What is not clear is whether the working group will look beyond just detection, awareness and reorganization to bolder initiatives that may result in less consumer illness and less legal exposure for food sellers. Bolder initiatives could include funding for irradiation, consumer food safety education, and fast-track development and implementation of technology that can sample food products for whole colonies of microorganisms.
Nobody disputes that consumers have a favorable view of organic certification in foods. Consumers generally believe that organic foods are healthier, and many believe they taste better. Yet, among food scientists, uncertainty prevails as to whether organics are safer, especially raw fruits and vegetables.
Absence of synthetic fertilizers is a primary distinction between organic and non-organic foods. And, from a safety standpoint, the absence of pesticides is the only provable claim that organic foods are healthier. But does the absence of one hazard imply the existence of another?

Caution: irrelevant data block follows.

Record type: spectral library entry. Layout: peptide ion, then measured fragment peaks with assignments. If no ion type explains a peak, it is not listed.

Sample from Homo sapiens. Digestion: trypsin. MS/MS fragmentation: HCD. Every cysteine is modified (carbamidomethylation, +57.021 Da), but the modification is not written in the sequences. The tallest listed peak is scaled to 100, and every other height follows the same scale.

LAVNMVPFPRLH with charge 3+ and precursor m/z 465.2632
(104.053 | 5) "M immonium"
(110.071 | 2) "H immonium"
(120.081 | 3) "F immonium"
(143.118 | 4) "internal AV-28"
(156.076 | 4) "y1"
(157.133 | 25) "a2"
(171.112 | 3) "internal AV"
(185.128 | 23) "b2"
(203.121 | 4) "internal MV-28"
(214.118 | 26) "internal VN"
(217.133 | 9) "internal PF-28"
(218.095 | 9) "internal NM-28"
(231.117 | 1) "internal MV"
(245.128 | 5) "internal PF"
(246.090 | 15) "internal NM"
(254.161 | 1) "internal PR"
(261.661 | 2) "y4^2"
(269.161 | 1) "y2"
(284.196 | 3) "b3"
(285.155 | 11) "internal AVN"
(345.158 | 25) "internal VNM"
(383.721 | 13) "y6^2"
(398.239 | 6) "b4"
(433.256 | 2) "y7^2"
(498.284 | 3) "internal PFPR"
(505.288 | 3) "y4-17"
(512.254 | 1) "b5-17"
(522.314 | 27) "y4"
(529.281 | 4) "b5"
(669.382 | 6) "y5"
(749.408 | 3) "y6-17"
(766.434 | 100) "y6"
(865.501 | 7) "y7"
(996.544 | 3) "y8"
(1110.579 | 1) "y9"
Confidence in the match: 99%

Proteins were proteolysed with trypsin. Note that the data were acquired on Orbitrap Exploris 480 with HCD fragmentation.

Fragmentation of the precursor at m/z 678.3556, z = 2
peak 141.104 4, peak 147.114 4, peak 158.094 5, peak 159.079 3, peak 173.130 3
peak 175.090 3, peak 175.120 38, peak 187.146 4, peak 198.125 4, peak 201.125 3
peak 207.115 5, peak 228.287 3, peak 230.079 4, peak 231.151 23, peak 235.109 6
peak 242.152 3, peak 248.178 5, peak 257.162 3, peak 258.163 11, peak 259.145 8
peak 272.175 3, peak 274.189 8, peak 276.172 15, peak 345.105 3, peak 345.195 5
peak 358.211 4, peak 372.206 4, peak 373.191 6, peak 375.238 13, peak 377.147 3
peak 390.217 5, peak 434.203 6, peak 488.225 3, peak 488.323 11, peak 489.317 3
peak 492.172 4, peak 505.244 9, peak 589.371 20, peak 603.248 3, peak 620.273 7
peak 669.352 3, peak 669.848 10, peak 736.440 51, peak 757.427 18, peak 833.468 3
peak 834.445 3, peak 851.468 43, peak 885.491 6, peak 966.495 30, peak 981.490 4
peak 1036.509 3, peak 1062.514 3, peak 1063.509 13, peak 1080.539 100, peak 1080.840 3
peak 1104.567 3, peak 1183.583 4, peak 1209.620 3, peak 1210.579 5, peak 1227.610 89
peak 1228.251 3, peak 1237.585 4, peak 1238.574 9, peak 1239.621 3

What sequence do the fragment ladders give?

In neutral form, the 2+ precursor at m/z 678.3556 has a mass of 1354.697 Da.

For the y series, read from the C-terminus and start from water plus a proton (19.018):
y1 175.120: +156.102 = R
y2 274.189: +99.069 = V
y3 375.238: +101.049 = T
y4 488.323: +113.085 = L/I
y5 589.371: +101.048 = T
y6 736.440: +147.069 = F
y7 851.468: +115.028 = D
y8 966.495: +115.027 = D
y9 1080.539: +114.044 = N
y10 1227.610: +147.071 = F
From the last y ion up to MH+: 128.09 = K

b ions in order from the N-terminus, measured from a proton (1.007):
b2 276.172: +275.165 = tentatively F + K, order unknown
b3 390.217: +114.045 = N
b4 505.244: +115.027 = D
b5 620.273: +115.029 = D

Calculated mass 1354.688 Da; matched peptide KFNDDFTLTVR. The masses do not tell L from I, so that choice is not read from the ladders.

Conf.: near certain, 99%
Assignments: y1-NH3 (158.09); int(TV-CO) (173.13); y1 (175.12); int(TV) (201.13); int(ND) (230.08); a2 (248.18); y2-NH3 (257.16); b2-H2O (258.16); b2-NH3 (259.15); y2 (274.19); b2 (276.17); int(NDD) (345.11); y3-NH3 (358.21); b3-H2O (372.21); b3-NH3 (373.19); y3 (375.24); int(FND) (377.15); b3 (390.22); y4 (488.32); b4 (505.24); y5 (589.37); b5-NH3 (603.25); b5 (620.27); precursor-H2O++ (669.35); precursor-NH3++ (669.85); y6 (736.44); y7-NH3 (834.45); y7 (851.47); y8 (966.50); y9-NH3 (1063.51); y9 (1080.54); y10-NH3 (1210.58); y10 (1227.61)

The prevailing pesticide substitute for organic foods is manure or composted manure. Dangerous pathogens such as E. coli O157 reside in manure. Some guidelines exist for composting manure. Unfortunately, as I learned recently in a presentation by Dr. Francisco Diez-Gonzalez at the University of Minnesota Food Science Department, these guidelines were written a decade ago, before science began to understand the prevalence of E. coli in the environment.
Science now understands that E. coli O157, for example, can persist for years in soil, let alone a more rich environment like manure. In some cases, it may be virtually impossible to rid of an environment of E. coli O157, short of treatment with non-organic substances such as tear gas or asphalt.